KENNEBUNKPORT, Me. — President Bush sealed his new and friendly relationship with Prime Minister Yitzhak Rabin on Tuesday by approving Israel's request for $10 billion in loan guarantees on terms much easier than those offered to Rabin's predecessor, Yitzhak Shamir.
With Rabin at his side in a yard near his seaside vacation home, Bush said the United States "understands" Rabin's refusal to order a total freeze on Jewish settlement activity in the occupied West Bank and Gaza Strip, even though U.S. officials have long maintained that all settlements are an obstacle to peace. Bush said Rabin's limited curtailment of settlements is enough.
"We salute what the prime minister is trying to do," Bush said. "Obviously, we would not be going forward with this loan guarantee if we did not salute the change."
When Shamir was in office, the President said he would approve the full $10-billion, five-year package only if Israel ended all settlement activity, leaving houses unfinished and stopping road and sewer projects in their tracks.
For a more limited freeze, Bush offered a smaller loan package. Shamir refused to accept either alternative.
Israel had asked the U.S. government to guarantee repayment of commercial loans to finance houses, jobs and other services for an influx of Jewish immigrants from the former Soviet Union and Ethiopia. Almost half a million have already arrived, and thousands more are expected.
The U.S. guarantees--similar to co-signing the loans--will permit the Israeli government to get much lower interest rates than it could qualify for on its own. If Israel defaults on the loans, the U.S. taxpayer would have to repay them.
Even if Israel makes the payments in full and on time, the U.S. Treasury will be liable for some administrative costs, but Rabin said Israel will reimburse the U.S. government for at least part of that.
In another demonstration of Bush's strong support for Rabin's centrist government, the President endorsed most of Rabin's objectives for the Arab-Israeli peace talks that resume in Washington on Aug. 24. And he sought to shift from Israel to the Arabs the responsibility for making the concessions required to break the deadlock that has marked the negotiations since they began in Madrid last October.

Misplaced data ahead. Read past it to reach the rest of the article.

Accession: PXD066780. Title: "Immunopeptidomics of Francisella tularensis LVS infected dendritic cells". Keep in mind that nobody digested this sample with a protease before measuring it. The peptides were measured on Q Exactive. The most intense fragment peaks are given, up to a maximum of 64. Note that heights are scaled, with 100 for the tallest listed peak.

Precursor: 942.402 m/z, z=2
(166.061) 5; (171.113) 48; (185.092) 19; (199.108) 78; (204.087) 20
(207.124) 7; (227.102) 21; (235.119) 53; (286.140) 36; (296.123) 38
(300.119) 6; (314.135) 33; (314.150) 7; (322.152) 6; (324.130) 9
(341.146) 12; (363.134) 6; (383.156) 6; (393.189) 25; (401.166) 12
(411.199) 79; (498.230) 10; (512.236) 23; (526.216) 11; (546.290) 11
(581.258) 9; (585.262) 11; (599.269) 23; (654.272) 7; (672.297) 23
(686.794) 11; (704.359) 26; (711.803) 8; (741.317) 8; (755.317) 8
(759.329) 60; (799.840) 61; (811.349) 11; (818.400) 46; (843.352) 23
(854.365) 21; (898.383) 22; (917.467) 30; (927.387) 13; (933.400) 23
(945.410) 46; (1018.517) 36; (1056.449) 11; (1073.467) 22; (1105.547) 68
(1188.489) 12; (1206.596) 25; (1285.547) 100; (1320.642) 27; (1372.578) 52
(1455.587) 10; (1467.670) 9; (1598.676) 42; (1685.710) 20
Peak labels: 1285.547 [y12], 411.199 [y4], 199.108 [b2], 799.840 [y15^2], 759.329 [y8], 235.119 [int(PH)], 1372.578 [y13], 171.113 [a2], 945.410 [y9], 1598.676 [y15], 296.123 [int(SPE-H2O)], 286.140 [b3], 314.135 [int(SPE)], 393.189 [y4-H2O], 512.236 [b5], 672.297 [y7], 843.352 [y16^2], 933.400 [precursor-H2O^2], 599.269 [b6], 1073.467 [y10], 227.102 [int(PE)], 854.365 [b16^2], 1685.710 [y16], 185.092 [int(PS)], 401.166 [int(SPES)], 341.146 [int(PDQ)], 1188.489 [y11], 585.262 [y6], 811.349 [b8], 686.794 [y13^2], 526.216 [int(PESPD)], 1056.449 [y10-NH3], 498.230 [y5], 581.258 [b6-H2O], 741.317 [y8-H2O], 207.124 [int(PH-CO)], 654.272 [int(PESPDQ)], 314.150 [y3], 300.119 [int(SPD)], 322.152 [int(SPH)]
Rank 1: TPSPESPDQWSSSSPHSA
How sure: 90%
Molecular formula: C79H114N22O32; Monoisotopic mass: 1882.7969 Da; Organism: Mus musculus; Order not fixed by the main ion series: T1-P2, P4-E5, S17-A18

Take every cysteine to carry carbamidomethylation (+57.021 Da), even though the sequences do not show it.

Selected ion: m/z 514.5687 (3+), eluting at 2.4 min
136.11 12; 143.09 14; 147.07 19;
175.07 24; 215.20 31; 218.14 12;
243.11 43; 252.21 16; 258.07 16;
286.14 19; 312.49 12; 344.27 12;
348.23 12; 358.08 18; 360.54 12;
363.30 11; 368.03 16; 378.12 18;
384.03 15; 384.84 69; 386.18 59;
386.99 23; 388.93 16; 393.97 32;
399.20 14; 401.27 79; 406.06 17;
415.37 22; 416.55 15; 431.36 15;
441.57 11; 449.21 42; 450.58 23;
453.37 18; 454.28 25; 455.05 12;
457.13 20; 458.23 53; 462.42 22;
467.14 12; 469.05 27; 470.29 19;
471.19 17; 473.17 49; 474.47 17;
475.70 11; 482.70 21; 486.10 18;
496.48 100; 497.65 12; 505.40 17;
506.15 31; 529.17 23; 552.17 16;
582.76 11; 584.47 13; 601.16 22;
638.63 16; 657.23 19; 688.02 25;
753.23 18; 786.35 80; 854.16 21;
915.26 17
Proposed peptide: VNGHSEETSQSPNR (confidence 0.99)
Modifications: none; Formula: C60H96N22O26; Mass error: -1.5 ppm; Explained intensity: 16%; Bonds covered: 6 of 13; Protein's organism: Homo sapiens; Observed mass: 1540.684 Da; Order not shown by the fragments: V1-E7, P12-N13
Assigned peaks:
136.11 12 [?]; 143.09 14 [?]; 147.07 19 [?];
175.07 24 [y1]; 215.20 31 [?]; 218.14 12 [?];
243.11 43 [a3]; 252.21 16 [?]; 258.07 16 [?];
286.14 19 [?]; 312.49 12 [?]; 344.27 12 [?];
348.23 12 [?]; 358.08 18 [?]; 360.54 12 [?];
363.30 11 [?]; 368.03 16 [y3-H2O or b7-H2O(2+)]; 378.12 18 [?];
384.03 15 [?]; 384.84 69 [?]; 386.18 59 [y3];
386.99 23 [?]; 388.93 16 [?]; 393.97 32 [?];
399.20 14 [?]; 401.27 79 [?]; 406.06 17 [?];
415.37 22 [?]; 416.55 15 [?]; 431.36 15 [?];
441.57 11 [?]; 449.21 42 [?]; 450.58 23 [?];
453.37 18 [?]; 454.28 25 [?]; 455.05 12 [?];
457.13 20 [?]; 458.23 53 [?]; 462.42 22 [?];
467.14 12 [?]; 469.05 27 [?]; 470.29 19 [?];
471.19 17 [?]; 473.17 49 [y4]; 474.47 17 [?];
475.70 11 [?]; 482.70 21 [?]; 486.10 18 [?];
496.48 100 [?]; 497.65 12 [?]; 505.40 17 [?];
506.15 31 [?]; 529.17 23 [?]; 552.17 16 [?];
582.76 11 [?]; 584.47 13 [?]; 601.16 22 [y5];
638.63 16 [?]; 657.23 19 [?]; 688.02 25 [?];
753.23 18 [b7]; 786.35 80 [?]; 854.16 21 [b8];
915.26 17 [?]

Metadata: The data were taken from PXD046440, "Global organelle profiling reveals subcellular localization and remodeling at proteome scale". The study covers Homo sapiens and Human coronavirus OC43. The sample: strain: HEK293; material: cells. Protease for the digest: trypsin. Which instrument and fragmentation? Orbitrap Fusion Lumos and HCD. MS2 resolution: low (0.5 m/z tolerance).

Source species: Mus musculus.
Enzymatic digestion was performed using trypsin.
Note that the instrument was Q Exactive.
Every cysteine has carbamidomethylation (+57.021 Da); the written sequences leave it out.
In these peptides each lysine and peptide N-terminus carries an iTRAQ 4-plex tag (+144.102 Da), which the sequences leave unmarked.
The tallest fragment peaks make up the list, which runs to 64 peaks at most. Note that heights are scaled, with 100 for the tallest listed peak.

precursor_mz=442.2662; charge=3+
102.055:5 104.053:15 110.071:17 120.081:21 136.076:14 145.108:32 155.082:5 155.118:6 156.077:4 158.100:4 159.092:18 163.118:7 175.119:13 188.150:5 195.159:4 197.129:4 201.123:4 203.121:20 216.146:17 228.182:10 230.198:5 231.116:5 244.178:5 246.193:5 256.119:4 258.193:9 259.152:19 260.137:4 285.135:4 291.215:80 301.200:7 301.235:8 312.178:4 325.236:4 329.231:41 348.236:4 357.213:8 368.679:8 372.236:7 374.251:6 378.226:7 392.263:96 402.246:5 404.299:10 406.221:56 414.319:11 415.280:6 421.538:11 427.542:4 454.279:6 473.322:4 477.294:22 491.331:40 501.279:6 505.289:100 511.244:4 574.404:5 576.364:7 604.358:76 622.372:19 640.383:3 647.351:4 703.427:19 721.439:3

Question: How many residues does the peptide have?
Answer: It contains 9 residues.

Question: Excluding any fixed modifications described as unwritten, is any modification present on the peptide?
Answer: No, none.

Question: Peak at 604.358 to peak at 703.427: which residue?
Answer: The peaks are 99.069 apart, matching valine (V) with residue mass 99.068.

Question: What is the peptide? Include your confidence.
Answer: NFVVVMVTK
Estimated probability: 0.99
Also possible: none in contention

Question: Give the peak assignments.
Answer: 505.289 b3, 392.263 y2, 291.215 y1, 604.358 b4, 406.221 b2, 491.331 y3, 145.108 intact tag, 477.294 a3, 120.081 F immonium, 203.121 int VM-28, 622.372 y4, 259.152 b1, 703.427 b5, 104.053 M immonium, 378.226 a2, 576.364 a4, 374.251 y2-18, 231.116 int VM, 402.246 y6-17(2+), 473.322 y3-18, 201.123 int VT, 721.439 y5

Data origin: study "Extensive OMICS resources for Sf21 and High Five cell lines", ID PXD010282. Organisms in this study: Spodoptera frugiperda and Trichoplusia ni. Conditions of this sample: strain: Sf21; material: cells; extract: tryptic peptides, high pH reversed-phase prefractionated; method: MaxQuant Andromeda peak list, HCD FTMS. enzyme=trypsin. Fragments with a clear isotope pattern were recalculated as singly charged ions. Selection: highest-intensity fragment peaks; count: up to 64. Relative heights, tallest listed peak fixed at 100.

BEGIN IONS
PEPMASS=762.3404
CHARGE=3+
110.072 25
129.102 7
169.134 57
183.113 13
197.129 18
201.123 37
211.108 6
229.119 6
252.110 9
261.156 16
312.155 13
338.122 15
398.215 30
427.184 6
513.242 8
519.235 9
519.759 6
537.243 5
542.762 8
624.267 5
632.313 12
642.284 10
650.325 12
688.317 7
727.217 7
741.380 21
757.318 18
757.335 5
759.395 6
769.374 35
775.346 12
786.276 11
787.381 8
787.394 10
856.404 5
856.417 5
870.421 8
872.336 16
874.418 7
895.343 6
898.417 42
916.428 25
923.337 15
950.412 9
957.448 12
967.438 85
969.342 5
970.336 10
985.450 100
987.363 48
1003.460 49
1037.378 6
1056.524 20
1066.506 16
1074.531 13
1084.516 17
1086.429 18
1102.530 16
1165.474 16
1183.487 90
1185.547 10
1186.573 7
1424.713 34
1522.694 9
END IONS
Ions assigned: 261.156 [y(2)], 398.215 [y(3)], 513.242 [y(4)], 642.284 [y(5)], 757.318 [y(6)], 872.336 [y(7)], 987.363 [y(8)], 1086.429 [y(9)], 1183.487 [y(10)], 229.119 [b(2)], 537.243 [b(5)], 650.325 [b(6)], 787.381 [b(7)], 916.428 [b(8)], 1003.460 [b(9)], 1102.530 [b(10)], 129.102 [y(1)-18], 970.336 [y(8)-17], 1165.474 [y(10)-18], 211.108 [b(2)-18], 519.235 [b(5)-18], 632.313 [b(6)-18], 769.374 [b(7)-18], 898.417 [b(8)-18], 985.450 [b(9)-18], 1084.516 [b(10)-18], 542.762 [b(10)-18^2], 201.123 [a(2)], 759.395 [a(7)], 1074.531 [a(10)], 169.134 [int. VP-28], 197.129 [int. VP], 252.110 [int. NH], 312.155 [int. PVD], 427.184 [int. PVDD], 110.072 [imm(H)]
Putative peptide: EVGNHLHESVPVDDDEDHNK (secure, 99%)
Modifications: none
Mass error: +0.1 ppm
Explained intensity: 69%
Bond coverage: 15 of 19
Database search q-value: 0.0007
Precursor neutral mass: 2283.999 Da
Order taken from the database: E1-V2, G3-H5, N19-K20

"Prime Minister Rabin has persuaded me that Israel's new government is committed to making these talks succeed," Bush said. "And I call upon the Arab parties to respond in kind. The time has come to make peace, not simply to talk of it."
The President added that Washington wants a comprehensive peace, codified by treaty, that would open the way for trade, tourism and other aspects of normal relations.
The Israelis have long sought such a relationship, which would constitute the Arabs' acknowledgment of Israel's right to live in the region, but only Egypt has signed a peace treaty with Israel. Some Arab states, especially Syria, have resisted even the discussion of such close ties, arguing that the only issue before the peace conference is the return of territory that Israel occupied during the 1967 Middle East War.
"We shall do our best to inject new momentum to the negotiations," Rabin said.
Bush and Rabin were effusive in their declarations that the close U.S.-Israeli alliance has been restored after the friction of Shamir's tenure as prime minister. Bush contrasted Rabin's decision to limit West Bank and Gaza settlements with Shamir's aggressive policy of building up the Jewish population of the territories to dilute their Palestinian character. At present, about 115,000 Jews and 1.7 million Palestinians live in the territories.
Shortly after he took office last month, Rabin announced curtailment of settlement-building. But he said Israel would finish houses that were partially up and would continue to settle Jews in "strategic" parts of the occupied territories such as the Jordan Valley and the Golan Heights and in neighborhoods ringing Jerusalem. He said he would stop "political" settlements, essentially those that do not meet his strategic criteria.
On Sunday, just before Rabin arrived in Maine, a senior Administration official said Washington does not agree with the new prime minister's distinction between strategic and political settlements. The official said that Washington considers all the outposts to be obstacles to peace because they will make it far more difficult for Israel to make a land-for-peace deal with its Arab neighbors.
But Rabin clearly won the day in his talks with Bush. The President offered no public criticism of Rabin's approach, and he did not impose any restrictions on the loan package to penalize Israel for continuing some settlements.
Because the loan package runs for five years, Washington--in effect--surrendered its leverage over Israeli settlement policy for most of the rest of this century.
The loan package requires congressional approval, but that is virtually assured.